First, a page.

Mark Young, cyber resilience and IT recovery lead at MorganFranklin, suggested that DORA's January 17, 2025, deadline, provides a long runway to implementation. EU members and U.S. firms operating in the region will have to comply with DORA's policies, procedures and security controls, he stated, by fully documenting their operational and digital resilience capabilities. This will require widespread integration and adoption across each participating organization.
"It is important that U.S. companies begin preparing for DORA compliance promptly," he said. "Changing policy or process alone won't be sufficient in this case; organizational or even cultural changes may be required. Additionally, many clients are having difficulty securing funding and resources to implement current resilience requirements that will be necessary for DORA compliance, so there is much work to be done with a fixed timeline to comply before January 17th, 2025."
As security analysts have noted, fraudsters are also evolving at the speed of payments, which makes complacency another potential failure point in a payment transaction's journey. Verizon's "2023 Payment Security Report Insights," white paper, published Aug. 23, 2023, advocated an approach to protect against emerging threats that integrates "requirements from various security standards into a single set, such as applicable PCI security standards (the Data Security Standard [DSS], PIN Transaction Security, Point-to-Point Encryption [P2PE], 3-D Secure [3DS]. Secure Software) as well as other regulations (Society for Worldwide Interbank Financial Telecommunications [SWIFT] Customer Security Control Framework [CSCF])."
The ultimate goal of PCI, Verizon researchers noted, is not compliance, but effective, sustainable data protection, backed by continual improvement.
As payment transactions travel across touchpoints and regions, the data they carry needs to be encrypted and tokenized immediately upon acceptance, Miles noted, beginning with the initial swipe, dip or tap of payment at a certified POS terminal, so the data is not accessible as it flows through the payment chain.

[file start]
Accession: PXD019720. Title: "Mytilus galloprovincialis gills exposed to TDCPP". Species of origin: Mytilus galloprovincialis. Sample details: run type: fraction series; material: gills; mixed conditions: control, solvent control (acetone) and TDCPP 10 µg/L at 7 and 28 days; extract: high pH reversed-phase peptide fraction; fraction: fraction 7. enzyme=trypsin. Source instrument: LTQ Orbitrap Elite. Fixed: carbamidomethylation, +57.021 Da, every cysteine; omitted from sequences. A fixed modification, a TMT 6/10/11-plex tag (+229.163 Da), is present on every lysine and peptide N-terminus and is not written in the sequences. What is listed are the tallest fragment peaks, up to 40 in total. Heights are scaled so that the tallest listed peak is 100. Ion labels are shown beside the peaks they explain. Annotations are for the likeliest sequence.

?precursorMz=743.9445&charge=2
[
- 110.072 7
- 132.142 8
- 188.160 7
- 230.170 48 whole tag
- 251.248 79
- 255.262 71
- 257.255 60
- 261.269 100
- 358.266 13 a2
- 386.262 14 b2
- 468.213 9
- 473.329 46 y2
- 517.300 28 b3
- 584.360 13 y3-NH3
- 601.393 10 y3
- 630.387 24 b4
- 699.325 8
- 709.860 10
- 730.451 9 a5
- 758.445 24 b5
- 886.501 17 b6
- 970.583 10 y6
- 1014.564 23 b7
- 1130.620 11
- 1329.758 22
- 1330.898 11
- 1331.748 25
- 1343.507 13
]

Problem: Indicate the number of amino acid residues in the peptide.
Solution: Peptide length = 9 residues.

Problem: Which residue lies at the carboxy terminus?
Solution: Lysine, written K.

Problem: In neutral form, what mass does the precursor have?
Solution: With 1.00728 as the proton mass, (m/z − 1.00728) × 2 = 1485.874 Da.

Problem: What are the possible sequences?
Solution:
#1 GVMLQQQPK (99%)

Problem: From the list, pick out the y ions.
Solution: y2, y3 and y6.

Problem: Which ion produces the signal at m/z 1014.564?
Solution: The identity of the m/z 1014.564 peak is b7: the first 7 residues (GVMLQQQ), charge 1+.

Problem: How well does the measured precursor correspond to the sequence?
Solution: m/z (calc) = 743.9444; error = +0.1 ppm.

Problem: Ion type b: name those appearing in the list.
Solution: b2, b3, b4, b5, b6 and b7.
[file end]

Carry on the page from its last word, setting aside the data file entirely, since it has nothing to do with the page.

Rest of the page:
"Data devaluation needs to be first and foremost in the transaction journey," he said. "Online, information that is entered into a web form or ecommerce page should be tokenized upon submittal, including sensitive customer information—essentially masking this data as it flows through the payment chain and replacing the data for storage with tokens that represent the data but do not reflect the actual values."
Miles went on to say that most modern payment providers offer secure payment frames that combine iFrame technology with real-time tokenization. This is not to discount standard security measures, he added, such as firewalls, transaction monitoring, penetration testing, patching and more. These are all part of having a layered cybersecurity strategy.
"Building higher walls to keep the fraudsters out is no longer an option because of the myriad of data entry points in today's omnichannel payment experience," Miles said. "Y ou must render the data useless to protect the merchant, the payment chain and the consumer."
Dale S. Laszig, senior staff writer at The Green Sheet and founder and CEO at DSL Direct LLC, is a payments industry journalist and content strategist. Connect via email email@example.com, LinkedIn www.linkedin.com/in/dalelaszig/ and Twitter https://twitter.com/DSLdirect